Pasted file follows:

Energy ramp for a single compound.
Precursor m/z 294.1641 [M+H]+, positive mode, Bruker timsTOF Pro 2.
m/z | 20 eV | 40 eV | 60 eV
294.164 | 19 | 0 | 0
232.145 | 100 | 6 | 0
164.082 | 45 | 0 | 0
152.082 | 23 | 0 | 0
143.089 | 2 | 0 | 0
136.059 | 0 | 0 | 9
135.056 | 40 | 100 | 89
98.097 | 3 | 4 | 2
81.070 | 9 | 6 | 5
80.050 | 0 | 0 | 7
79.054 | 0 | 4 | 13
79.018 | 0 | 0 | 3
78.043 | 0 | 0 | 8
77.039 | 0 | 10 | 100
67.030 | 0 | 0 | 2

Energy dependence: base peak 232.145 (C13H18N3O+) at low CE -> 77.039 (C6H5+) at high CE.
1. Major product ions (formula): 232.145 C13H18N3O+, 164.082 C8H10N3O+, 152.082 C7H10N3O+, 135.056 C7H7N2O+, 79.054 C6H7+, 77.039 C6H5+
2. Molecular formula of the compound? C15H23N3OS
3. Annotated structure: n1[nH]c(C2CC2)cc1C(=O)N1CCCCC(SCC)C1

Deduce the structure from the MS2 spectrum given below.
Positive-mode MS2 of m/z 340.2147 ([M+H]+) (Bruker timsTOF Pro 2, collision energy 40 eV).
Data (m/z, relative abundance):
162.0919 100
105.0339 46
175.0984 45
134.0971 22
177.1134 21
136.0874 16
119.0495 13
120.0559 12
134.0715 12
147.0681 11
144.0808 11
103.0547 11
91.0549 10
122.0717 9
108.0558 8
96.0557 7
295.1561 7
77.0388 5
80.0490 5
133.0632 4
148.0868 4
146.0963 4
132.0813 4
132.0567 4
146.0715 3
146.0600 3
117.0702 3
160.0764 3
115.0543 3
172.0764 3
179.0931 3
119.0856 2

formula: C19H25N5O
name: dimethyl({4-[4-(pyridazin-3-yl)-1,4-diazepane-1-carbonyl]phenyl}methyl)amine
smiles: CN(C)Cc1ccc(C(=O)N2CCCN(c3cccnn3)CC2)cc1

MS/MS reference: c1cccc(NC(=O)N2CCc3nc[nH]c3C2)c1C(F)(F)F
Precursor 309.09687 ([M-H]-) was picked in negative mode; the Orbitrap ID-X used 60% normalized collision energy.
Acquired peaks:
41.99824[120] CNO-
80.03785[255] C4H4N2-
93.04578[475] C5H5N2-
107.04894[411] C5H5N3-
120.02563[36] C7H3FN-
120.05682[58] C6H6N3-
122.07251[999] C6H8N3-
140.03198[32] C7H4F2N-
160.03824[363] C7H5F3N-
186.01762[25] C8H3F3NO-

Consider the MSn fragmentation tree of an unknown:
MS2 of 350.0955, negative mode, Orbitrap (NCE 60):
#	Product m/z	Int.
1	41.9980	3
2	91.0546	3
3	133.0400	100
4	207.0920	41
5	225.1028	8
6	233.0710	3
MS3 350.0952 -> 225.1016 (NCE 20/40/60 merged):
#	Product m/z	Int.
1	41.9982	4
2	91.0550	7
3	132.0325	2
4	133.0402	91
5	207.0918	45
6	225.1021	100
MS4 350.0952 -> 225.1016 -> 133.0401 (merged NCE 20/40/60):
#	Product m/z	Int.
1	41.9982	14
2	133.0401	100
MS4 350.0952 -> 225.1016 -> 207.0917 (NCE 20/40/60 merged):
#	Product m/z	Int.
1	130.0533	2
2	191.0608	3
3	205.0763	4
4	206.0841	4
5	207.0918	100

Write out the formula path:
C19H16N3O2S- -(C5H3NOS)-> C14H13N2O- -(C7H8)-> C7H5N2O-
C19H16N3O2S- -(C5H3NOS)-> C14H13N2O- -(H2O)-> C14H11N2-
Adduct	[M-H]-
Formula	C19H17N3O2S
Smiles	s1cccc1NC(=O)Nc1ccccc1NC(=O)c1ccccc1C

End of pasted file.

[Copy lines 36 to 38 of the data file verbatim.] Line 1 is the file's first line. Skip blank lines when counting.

144.0808 11
103.0547 11
91.0549 10